Here is a very interesting thing that just so happens to have yielded intensely pretty results. The short version? We get to go “Ooooooooooooo high dynamic range spectral gazelle mapping slobber slobber moo” but also “Oh yes, hmmm, oh indeed, yes.” It’s all thanks to Enodo, a French company that’s realized games could have tremendous practical potential in the realm of real-world industrial design. Its plan, then, is to use CryEngine 3 to create interactive models of the building forests (and sometimes, regular forests) of tomorrrrrrrrrrrrow. Now, today’s demo is just a proof-of-concept video, but goodness, would you look at that?
Warface. Here’s your first look at a new trailer for Crytek’s free to play FPS WARFACE, which has a presumably extremely warfaced narrator talk very sternly about the importance of choice and opposites. Warface. What he means is that there are two sides in WARFACE, and perhaps you’d like to play as one or the other of them. Warface.
Our Craig recently described WARFACE as “the quiet one that’s smarter and more likeable than CoD, and not as handsome as Battlefield.” Warface. I suppose the latter is extra-true in the wake of last night’s Battlefield 4 reveal, but even so this is some pretty darn-tootin’ snazzy pixel-magicks as these things go.
Jim, John and Nathan are all out at GDC for RPS right now, but the lack of any news from them so far leads me to presume they are all either dead, kidnapped, hungover, hiding or trapped inside a branch of The Cheesecake Factory. So, while I’ve not been out there to see and thus usefully report on any of the following myself, I can at least once again do what is approximately 19% of my daily job, and resize video embed code to fit on our website.
This time it’s looks at what we can expect from Crytek’s Cryengine 3 and Epic’s Unreal don’t-call-it-4 Engine 4. I think you’ll all agree that Golfzon (above) is what we most want from the game engines of tomorrow. And if you don’t, some of the other stuff in there might well be more to your tastes.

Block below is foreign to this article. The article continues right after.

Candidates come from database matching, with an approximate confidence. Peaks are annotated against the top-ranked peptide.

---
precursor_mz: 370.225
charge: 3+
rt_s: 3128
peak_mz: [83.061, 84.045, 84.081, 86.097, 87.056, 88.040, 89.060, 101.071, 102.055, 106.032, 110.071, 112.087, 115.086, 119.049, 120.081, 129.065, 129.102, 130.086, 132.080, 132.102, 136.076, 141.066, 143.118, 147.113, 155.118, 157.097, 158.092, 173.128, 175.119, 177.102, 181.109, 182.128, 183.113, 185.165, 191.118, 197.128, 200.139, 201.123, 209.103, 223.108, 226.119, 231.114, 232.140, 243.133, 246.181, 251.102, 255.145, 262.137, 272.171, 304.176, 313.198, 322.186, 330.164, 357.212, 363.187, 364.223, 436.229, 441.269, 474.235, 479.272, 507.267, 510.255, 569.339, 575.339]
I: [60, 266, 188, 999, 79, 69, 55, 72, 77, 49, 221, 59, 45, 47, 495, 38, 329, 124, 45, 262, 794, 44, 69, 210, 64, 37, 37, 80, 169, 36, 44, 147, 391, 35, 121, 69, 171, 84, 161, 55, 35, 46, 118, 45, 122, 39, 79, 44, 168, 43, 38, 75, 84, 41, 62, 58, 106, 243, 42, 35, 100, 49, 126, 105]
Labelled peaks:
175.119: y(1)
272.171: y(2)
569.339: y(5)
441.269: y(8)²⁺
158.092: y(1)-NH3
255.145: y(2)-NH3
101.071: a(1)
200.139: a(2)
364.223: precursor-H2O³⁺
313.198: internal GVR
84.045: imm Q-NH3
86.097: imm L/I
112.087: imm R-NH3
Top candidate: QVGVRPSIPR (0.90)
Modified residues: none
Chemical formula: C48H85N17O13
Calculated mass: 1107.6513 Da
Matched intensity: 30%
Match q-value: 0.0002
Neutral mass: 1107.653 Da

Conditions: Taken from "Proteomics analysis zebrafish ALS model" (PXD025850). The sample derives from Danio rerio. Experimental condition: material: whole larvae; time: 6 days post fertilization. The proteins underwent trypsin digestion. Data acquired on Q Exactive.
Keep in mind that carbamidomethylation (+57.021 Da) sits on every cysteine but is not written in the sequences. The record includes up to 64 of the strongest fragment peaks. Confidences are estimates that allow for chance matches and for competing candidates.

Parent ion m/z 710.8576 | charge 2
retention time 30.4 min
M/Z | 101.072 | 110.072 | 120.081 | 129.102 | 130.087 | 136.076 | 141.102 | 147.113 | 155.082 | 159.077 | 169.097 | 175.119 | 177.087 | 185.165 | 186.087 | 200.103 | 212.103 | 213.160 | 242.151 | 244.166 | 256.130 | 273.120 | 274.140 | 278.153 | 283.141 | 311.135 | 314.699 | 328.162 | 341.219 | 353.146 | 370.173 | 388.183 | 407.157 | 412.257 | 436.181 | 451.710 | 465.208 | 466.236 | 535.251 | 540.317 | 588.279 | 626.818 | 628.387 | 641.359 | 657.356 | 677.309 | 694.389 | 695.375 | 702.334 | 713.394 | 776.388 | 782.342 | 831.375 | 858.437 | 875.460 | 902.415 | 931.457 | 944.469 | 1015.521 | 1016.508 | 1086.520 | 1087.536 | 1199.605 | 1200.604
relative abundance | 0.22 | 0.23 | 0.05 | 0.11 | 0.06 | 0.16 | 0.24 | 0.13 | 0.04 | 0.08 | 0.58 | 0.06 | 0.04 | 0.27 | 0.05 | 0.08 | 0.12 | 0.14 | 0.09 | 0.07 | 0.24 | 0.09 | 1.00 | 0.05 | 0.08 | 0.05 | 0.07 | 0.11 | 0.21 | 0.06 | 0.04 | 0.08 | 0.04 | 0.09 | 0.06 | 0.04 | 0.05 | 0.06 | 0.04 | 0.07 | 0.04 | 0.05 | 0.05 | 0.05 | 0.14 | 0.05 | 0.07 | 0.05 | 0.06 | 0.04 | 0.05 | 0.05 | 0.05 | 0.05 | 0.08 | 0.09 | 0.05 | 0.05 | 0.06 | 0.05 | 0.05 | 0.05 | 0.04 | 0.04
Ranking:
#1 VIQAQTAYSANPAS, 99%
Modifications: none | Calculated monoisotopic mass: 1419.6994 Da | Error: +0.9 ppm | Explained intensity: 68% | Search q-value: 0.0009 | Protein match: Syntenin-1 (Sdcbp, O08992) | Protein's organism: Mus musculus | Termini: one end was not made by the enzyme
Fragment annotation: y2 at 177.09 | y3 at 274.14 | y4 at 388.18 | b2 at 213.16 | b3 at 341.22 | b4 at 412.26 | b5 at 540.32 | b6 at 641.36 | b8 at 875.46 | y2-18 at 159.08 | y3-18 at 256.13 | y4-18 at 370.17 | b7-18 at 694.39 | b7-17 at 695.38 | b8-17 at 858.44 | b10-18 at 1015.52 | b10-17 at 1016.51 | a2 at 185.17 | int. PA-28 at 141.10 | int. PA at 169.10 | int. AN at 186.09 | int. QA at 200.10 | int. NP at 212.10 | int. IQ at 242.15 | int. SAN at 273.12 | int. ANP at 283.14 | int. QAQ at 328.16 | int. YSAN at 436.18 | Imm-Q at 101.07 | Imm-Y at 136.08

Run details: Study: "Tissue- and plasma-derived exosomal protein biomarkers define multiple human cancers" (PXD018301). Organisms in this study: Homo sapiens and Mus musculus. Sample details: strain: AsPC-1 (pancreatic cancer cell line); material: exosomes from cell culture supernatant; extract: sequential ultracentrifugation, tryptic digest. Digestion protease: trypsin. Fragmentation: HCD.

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CryTek’s Cervat Yerli is a man with a lot to say, and he is now demanding that single-player games evolve into their new online context. Speaking to IGN, he said:
“I think the notion of a single-player experience has to go away. However, I’m not saying that there will be no single-player experiences… It could be it’s called Connected Single-Player or Online Single-Player instead.”
This assertion is perhaps less worrying when you look at the games that made this work – Demon’s Souls or Journey – but it’s nevertheless a big statement from one of the industry’s most ambitious studio heads. Personally, I think whenever people proclaim anything dead, or evolved-beyond, or outdated, or similar, they are pretty much consistently proven to be wrong. Evolution can mean diversification. If the past decade taught us anything, it’s that there’s no one clear future of games. Single-player will include online, but not be defined by it.
RPS Feature new guns, fabulous armour bling